A California disability attorney and his client filed suit against The Prudential Insurance Company of America (Prudential) in the United States District Court Central District of California on October 28, 2011 for unpaid long term disability payments due per the terms of an employee disability insurance plan.
Lorraine A., a former Sony Pictures Entertainment Inc. question writer for the television game production Jeopardy succumbed to Multiple Sclerosis and stopped working for the company in July of 2006. At the time of her departure from work, Lorraine’s health was deteriorating as a result of her illness and she was unable to perform “the material duties of her occupation.” In fact, her cognitive abilities were so affected that “she was unaware of her right or ability to make a claim for benefits under the Sony LTD Plan” at the time of her departure from its employ.
Prudential claimant files for disability benefits after succumbing to multiple sclerosis
In May 2010, Lorraine “became aware of her right” to make a disability claim on her Sony disability insurance policy and did so, but was denied her claim on July 22, 2010. Her appeal to the insurer was denied by Prudential on March 18, 2011. On October 19, 2011 Lorraine submitted a second voluntary request for reconsideration of her denied claim. Despite overwhelming evidence that she qualifies for long term disability benefits through her employee insurance policy, Lorraine’s request for reconsideration was denied. Consequently, Lorraine has now exhausted all pre-litigation solutions and has hired a disability attorney to present her claim to the District Court of Central California for the rendering of a decision in the matter.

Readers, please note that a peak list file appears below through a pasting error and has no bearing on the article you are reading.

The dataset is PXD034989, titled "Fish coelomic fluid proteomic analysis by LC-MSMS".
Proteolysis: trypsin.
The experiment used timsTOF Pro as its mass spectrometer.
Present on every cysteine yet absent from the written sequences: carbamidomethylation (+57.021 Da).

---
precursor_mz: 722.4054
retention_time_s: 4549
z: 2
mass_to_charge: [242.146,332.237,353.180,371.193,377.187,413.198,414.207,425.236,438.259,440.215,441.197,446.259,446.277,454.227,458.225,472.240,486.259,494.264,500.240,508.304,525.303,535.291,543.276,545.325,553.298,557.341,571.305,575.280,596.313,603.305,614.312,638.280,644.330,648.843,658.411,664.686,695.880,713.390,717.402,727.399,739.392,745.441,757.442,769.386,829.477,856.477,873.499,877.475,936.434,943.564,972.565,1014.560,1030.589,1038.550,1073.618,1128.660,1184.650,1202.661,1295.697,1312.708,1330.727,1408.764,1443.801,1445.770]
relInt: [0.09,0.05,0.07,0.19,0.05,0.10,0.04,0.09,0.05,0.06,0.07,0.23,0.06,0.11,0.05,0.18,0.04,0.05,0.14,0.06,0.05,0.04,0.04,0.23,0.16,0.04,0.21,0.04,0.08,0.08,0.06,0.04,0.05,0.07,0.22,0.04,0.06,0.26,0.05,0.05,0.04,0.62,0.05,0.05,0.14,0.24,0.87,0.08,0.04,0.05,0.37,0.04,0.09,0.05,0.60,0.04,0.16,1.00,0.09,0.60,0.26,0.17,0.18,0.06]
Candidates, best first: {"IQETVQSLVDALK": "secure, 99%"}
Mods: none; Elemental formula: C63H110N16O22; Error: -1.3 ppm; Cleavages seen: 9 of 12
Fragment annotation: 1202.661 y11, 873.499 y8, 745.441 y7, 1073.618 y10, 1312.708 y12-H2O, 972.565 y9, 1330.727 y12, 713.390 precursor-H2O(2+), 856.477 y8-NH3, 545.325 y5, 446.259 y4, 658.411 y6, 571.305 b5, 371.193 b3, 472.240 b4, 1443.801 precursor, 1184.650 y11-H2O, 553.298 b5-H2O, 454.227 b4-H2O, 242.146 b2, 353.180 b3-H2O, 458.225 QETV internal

Prudential allegedly is in violation of ERISA and breached its contract with claimant
According to Lorraine’s attorney, Prudential breached its contract with Lorraine and violated the Employee Retirement Insurance Security Act of 1974 ERISA) by:
- Failing to pay long term disability benefits to Lorraine;
- Failing to adequately and properly evaluate the merits of Lorraine’s claim; and
- Other acts or omissions.
Claiming an unspecified amount of damages sustained in addition to the loss of her disability benefits, Lorraine and her disability attorney look to the California District Court to determine how much to award her in the litigation. Their requests include:
- Payment of Lorraine’s disability benefits per her Prudential plan;
- Declaration that Lorraine is entitled to immediate reinstatement of her long term disability plan and all ancillary benefits provided in the plan;
- Remanding of Lorraine’s denial of benefits back to the administrator to re-evaluate her claim and take into consideration all medical documentation verifying her disabled condition;
- Entitlement to attorneys’ fees and court costs;
- Pre-interest on unpaid disability benefits; and
- Other relief the Court “deems just and proper.”